Haley Prestifilippo: The Art of Detail - 405 Magazine

Haley Prestifilippo: The Art of Detail

Attention to detail is a hallmark of graphite specialist Haley Prestifilippo’s art, as she renders large-scale creations exploring the interconnectedness of life and death.


All children are artists, but some children grow up to become artists. Haley Prestifilippo of Norman has seen home video of herself when she was as young as 4 years old saying that would be her future.

While growing up in Atlanta, she also remembers her brother bringing home Ranger Rick magazines, a publication of the National Wildlife Federation. The pages were full of animals of various kinds, and she used them as her first real models.

“I remember drawing the birds and realizing that they looked like the birds in the magazine,” she says.

“My parents weren’t artists, but my mom’s side of the family was definitely artistic.”

Those early drawings were in pencil – a medium that Prestifilippo has mastered, if her recent work is any indication. She was a featured artist at this year’s Momentum, the Oklahoma Visual Arts Coalition’s annual curated exhibit for artists 30 and younger. Included with her display pieces, all of which were graphite on paper, was an interactive work called “What Could I” that the audience was allowed to alter … actually, they were asked to erase pieces of it.   

Why would an artist create a piece just to see it destroyed, even if only slowly, one erasure at a time? To understand the exercise means to get at what Prestifilippo is trying to convey in much of her work. It’s even included in her artist statement: reconciling the space between growth and deterioration.  

“The inspiration for that theme comes from the idea that everything is enmeshed,” she says. “There is a continuum of life and death, and each feeds the other. Anything decaying, and in my work it’s often dead animals, will feed something else that is living and growing.”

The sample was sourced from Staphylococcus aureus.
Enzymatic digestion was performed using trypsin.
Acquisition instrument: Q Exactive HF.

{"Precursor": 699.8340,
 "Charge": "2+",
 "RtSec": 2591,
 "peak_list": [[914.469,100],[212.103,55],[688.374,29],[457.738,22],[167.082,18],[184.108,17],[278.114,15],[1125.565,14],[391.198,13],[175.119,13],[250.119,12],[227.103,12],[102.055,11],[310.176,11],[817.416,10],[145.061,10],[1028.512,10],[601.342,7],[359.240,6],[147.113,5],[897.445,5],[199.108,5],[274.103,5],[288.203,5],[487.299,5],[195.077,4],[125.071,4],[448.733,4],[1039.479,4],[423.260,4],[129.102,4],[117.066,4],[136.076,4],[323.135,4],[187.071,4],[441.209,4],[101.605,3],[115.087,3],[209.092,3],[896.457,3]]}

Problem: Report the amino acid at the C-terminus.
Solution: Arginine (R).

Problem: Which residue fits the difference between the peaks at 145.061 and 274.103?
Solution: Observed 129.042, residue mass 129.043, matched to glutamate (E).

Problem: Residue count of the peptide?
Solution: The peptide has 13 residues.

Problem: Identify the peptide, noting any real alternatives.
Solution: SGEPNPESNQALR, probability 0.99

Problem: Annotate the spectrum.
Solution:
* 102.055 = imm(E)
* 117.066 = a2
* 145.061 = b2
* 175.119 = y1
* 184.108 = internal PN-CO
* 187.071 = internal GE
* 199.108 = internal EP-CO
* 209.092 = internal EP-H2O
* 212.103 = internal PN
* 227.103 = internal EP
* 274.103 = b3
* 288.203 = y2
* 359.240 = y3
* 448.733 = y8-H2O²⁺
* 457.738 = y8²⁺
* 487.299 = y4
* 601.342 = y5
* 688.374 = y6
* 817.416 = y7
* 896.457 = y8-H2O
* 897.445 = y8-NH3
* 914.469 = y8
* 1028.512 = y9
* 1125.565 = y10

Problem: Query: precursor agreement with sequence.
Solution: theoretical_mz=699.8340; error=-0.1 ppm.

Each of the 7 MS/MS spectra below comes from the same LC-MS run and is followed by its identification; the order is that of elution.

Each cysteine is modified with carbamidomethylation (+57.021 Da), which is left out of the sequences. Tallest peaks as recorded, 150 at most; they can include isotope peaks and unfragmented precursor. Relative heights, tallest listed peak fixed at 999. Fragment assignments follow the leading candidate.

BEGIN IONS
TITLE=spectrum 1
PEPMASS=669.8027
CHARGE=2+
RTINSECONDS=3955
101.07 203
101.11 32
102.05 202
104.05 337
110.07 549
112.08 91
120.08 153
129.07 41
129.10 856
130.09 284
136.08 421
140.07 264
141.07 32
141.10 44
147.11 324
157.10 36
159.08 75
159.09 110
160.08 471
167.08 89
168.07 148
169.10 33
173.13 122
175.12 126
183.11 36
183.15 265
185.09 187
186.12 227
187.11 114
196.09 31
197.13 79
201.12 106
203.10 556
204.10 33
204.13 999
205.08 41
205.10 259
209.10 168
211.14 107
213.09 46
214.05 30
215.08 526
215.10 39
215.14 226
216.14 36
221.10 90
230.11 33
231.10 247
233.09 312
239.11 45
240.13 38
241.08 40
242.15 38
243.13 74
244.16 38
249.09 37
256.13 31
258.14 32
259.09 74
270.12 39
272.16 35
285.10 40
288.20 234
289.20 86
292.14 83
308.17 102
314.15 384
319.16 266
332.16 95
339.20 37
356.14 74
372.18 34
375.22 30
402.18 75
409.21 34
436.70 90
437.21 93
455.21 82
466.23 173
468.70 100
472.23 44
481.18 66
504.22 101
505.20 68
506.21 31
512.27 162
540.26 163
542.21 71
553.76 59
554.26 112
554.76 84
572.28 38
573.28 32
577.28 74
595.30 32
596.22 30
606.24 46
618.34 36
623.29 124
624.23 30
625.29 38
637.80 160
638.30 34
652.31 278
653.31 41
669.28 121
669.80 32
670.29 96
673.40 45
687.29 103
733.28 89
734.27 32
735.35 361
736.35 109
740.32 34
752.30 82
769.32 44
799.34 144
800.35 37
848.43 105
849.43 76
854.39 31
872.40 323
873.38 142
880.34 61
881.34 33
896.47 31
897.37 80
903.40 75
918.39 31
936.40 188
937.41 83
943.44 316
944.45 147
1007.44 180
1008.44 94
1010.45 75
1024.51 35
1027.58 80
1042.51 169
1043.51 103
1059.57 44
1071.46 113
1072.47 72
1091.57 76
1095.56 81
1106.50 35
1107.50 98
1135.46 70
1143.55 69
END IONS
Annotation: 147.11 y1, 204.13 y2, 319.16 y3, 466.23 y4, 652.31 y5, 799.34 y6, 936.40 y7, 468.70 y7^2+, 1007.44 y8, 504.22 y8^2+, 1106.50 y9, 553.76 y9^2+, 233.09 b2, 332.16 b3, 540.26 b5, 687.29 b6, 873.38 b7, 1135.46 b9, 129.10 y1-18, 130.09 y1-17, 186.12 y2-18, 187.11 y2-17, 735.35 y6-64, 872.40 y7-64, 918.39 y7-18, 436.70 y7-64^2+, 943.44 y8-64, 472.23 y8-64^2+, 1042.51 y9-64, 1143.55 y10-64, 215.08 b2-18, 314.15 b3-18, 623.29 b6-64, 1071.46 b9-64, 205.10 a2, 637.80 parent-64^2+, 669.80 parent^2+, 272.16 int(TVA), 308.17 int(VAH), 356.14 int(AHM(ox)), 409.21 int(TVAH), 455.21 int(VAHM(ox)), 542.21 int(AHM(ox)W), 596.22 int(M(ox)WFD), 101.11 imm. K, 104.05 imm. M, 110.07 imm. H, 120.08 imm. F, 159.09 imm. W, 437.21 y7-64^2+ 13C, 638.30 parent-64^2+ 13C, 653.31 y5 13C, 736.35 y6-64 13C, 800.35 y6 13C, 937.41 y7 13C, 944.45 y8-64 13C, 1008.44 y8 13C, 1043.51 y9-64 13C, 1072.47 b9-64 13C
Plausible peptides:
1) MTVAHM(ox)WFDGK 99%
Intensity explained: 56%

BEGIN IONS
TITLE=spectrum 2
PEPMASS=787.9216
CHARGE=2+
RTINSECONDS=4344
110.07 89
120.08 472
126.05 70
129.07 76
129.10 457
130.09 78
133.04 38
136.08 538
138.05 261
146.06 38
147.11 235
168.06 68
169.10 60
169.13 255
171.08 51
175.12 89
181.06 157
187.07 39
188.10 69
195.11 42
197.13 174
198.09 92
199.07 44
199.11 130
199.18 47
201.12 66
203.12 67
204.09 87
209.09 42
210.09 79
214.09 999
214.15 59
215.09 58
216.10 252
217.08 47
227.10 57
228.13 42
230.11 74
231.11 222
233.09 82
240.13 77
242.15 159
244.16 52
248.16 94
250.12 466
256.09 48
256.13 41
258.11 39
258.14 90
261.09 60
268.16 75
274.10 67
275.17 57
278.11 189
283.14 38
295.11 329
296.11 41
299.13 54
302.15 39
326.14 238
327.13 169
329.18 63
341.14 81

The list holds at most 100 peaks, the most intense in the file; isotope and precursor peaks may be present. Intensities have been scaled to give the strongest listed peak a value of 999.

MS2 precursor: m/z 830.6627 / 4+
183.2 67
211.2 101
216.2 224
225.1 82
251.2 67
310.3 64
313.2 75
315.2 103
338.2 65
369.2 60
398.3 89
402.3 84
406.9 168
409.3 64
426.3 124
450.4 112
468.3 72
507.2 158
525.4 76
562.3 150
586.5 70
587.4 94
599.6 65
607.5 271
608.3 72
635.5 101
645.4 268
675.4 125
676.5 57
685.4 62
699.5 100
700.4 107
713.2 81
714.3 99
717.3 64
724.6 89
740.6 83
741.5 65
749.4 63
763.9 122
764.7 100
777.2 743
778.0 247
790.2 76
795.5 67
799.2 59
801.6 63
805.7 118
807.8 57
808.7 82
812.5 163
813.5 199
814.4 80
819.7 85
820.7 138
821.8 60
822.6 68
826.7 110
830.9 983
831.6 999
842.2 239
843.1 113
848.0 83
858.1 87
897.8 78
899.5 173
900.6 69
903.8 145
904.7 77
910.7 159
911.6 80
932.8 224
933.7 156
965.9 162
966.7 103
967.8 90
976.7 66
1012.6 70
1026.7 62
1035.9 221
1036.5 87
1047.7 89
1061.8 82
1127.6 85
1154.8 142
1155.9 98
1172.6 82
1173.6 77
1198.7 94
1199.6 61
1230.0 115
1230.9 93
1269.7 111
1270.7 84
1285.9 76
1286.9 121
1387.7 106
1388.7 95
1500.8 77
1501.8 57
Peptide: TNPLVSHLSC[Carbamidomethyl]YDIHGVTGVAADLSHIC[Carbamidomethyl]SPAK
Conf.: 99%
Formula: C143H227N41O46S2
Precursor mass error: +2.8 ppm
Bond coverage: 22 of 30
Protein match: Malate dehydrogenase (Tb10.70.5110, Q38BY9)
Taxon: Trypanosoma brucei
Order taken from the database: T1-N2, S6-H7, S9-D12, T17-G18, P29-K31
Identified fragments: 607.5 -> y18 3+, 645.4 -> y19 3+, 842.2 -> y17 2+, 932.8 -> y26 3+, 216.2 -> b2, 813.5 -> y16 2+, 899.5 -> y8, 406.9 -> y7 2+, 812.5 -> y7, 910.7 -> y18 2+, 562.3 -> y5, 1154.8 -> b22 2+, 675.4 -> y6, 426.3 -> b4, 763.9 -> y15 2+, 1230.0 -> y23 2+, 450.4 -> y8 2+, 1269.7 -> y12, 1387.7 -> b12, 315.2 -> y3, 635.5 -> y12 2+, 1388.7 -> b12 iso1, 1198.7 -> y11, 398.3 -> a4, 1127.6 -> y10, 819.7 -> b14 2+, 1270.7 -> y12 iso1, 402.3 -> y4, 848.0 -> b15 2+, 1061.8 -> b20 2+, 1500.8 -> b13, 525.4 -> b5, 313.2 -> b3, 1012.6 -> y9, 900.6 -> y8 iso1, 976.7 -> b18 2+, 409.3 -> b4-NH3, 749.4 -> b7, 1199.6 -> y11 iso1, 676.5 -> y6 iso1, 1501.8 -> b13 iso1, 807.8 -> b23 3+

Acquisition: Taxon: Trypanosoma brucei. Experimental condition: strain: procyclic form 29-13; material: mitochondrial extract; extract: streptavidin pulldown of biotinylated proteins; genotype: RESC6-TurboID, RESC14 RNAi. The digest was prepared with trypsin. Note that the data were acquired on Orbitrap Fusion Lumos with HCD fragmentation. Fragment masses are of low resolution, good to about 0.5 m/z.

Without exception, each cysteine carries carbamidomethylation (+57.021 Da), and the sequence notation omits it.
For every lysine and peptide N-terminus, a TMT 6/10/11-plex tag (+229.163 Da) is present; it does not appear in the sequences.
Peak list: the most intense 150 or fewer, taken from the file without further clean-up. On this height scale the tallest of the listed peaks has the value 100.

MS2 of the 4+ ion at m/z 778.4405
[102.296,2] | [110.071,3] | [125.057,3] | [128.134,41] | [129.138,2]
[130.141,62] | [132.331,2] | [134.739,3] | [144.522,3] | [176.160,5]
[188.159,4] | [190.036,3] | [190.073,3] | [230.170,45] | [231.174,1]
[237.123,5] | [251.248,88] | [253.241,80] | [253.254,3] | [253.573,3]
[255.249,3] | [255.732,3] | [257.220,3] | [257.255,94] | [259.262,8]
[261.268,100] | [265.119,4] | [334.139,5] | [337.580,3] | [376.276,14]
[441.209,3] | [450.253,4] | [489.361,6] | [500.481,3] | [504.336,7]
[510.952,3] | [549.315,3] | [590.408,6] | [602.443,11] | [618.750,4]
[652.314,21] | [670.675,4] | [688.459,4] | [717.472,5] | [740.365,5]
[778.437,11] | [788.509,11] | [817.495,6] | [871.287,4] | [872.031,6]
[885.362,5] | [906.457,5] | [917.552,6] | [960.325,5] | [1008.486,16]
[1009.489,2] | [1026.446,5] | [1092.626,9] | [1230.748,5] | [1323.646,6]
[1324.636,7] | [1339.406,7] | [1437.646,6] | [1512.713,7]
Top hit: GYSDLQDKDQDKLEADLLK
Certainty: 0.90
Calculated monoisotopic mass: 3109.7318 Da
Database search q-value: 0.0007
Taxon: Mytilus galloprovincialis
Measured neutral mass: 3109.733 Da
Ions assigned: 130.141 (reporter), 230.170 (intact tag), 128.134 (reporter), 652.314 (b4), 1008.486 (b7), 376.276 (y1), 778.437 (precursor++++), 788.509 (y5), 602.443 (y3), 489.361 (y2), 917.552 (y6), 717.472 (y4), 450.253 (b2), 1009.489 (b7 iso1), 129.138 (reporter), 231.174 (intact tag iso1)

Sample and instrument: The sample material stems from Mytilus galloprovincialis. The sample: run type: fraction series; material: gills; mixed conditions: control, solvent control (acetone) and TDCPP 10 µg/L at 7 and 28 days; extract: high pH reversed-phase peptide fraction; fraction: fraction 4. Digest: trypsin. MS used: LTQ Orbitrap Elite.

Thinking about art philosophically as she does is likely a result of her formalized training. She earned a BFA at Notre Dame and a MA in studio art at Eastern Illinois University. Whatever her philosophy, her training and skill are obvious. Prestifilippo’s detail and drawings are exquisite, and it sets her apart as an artist. That’s partly due to her manner of attracting viewers.  

“I like to create something that is beautiful at a glance, when you see the whole thing,” she says. “But when someone walks closer, they will see the details emerge. It pulls them in. It’s the kind of art I’m attracted to as a viewer, too.” 

The attention to detail is present in her both as creator and observer. She talks about enjoying the layers of meaning or sound in literature and music, as well – the layering that makes beauty more intricate, more compelling and, for her, more interesting. How else would an artist stay engaged with a piece of work that takes up to 200-300 hours to complete, depending on size? That’s the time she estimates it takes to complete the various sized drawings.

Step close to her work and you will see the rich texture, remarkable detail, the use of shading – chiaroscuro creates depth in these monochromatic pieces – and the way the animals and organic shapes blend into each other, an effect meant to echo Prestifilippo’s idea that there is a constant oscillation between the moment of death and moment of life, of decay and creation.

Smaller versions of her work, “Tiny Frames,” were recently on display at Science Museum Oklahoma in a joint installation with her husband, OU art professor Jason Cytacki.

The drawings were bounded by small frames she found at a Salvation Army store. She chose them because they reminded her of the Dutch Baroque, one of the periods that influenced her most with its detailed drawings and gilded frames, both earmarks of the period. Those ornate frames seem to extend her drawings by mimicking the rolling, asymmetric edges of the art.

Prestifilippo said she is sticking with drawing for now, but she has plans to start experimenting with more color. She had a gouache and graphite piece at 12 X 12 last year (OVAC’s annual fundraiser) called “You Can’t Steal It If I Give It To You,” which was her first foray into the medium.

She may even go back to painting, a medium she focused on at Notre Dame, and on a larger scale in grad school. As for being an artist couple, she said she and Cytacki have talked about collaborating, but nothing definite is in the works.

Her studio is in her home and not open to the public, but will be in the Norman Arts Council Open Studios tour this month. And her future as an artist continues.